1. Read only trilogies or stand alones? If I had to pick one or the other, it would be stand alones. 2. Read only female or male authors? Gosh, I don't know. I read more by female authors, but that isn't really a conscious choice. Based on that however, I'll go for female authors. 3. Shop at a book shop or online? At a bookshop. I enjoy browsing, picking up books, reading the blurb, etc., etc. 4. All books become movies or tv shows? TV shows. They generally allow for more time to develop the story and characters. 5. Read 5 pages per day or 5 books per week? 5 books per week. 6. Be a professional reviewer or author? Definitely author. 7. Only read your top 20 favorite books over and over or always read new ones that you haven't read before? I'll say new ones. I have a few books which I reread from time to time, but I just love discovering new books and authors. 8. Be a librarian or book seller? A librarian. I think. I'd love either job to be honest! 9. Only read your favorite genre, or every genre except your favourite? Favourite genre. Although I don't really have one, so that might be tricky. 10. Only read physical books or eBooks? Definitely physical books. It's just a personal thing, but although I've tried, I just can't get along with ebooks.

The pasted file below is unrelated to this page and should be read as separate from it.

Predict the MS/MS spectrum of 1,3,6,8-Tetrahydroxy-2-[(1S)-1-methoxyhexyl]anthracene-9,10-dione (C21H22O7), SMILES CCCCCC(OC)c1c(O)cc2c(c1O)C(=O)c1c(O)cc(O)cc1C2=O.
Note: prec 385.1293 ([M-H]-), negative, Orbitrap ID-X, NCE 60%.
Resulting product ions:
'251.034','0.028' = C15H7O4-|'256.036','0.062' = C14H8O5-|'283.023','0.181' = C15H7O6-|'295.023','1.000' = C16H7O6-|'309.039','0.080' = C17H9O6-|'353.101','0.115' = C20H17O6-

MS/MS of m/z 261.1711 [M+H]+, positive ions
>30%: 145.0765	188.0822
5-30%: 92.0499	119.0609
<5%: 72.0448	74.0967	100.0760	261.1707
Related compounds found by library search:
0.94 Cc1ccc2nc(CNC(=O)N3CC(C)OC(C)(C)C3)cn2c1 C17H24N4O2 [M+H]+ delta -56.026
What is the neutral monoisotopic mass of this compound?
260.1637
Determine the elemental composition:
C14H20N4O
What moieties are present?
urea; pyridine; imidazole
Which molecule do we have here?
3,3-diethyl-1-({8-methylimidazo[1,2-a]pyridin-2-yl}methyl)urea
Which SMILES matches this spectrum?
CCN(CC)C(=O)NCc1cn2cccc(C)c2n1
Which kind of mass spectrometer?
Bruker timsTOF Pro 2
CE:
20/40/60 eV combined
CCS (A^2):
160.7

23. Both of my parents read a lot, and one of my brothers is also a big reader. My husband reads, but unlike me, he can go a month or so without reading, whereas I always have a book on the go.
  24. It seems unfair on the other members of the group to go with absolutely no intention of reading the book, just to prove some point to your flatmate. You don't know that the book they choose will be 'drivel' unless you actually read it. I'd say you'd do everyone a favour if you didn't go.
  25. The last film you saw - 2014

    Oh yes I love that film.